By Rich Bond
One of my clients was a hugely successful premium bottled spring water company. But when it came to their value brand, they were not so successful.
Because the finance people I had already placed with them had worked out well, they came back to me to find someone to work on their value brand.
After I recruited and placed someone, I discovered from him that the value brand for this company and all their competitors was simply municipal tap water! Yes, it was filtered and purified, but it was still out of the tap, not from some pure spring spouting from deep within the earth.
The person I placed did an analysis no one else had. He challenged the company’s operational principles and made the value brand highly profitable.
One of the most important roles finance can play is determining if the assumptions your business operates under remain valid.
Over time businesses change. That means some of the operational principles need to change, too.
My client had assumed that the same manufacturing strategy would work for both the premium and popularly priced market segments. They were wrong.
This organization had always purchased water rights in areas far from population centers, whether it was for their spring or purified brands. That meant their bottling plants were also far away from municipalities.
Meanwhile, their competitors, Dasani and Aquafina, were bottled locally out of municipal water systems and delivered in a relatively small area.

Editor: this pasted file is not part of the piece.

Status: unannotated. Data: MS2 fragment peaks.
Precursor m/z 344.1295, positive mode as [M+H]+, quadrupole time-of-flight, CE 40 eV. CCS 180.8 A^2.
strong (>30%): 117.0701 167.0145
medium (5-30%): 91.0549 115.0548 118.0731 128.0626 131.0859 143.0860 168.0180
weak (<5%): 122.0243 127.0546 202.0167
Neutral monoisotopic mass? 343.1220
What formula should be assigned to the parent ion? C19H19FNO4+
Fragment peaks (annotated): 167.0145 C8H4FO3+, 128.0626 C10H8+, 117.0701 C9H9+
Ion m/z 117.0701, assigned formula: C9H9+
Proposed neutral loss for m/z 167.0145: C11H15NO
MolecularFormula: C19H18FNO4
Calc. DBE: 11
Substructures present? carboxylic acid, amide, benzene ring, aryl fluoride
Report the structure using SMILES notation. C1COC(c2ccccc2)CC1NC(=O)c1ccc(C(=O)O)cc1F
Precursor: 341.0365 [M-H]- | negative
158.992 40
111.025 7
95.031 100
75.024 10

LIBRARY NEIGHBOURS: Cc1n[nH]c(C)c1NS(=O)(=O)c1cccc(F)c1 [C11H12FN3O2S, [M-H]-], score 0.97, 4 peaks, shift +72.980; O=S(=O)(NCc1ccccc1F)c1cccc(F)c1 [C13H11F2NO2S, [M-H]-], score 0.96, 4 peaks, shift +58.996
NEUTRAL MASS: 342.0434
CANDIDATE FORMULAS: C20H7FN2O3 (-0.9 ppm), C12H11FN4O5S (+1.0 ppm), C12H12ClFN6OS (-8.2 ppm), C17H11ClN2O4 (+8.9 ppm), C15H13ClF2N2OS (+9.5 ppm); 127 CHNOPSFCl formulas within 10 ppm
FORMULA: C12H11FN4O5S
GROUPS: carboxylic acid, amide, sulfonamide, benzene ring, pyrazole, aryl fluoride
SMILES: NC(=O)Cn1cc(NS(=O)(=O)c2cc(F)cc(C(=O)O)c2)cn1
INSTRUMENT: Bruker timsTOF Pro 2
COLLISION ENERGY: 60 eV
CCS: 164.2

That meant our client’s delivered-product-cost was far higher because of the freight cost of shipping the product hundreds of miles. Previously, they had only analyzed costs at the plants and ignored any shipping costs.
The person I helped my client hire analyzed the delivered cost and recommended a new bottling strategy, using plants near or in cities. He got permission to set up a test plant in Houston. It was hugely successful.
With this new perspective, our client realized that different brands with different price points can require different manufacturing and shipping strategies.
The company switched all their purified water bottling to local, municipal plants, following the Houston model, making the value brand a highly profitable success.
This was a case of “Fearless Finance” – taking the initiative to go against the way things had always been done and recommending a new strategy, based on solid financial analysis and management.
Is your company suffering from assumptions that are no longer working?
Have you challenged any of these assumptions?
Do you think finance can and should evaluate operating assumptions?
Email me and share what you think. Richard.Bond@BondandCompany.com.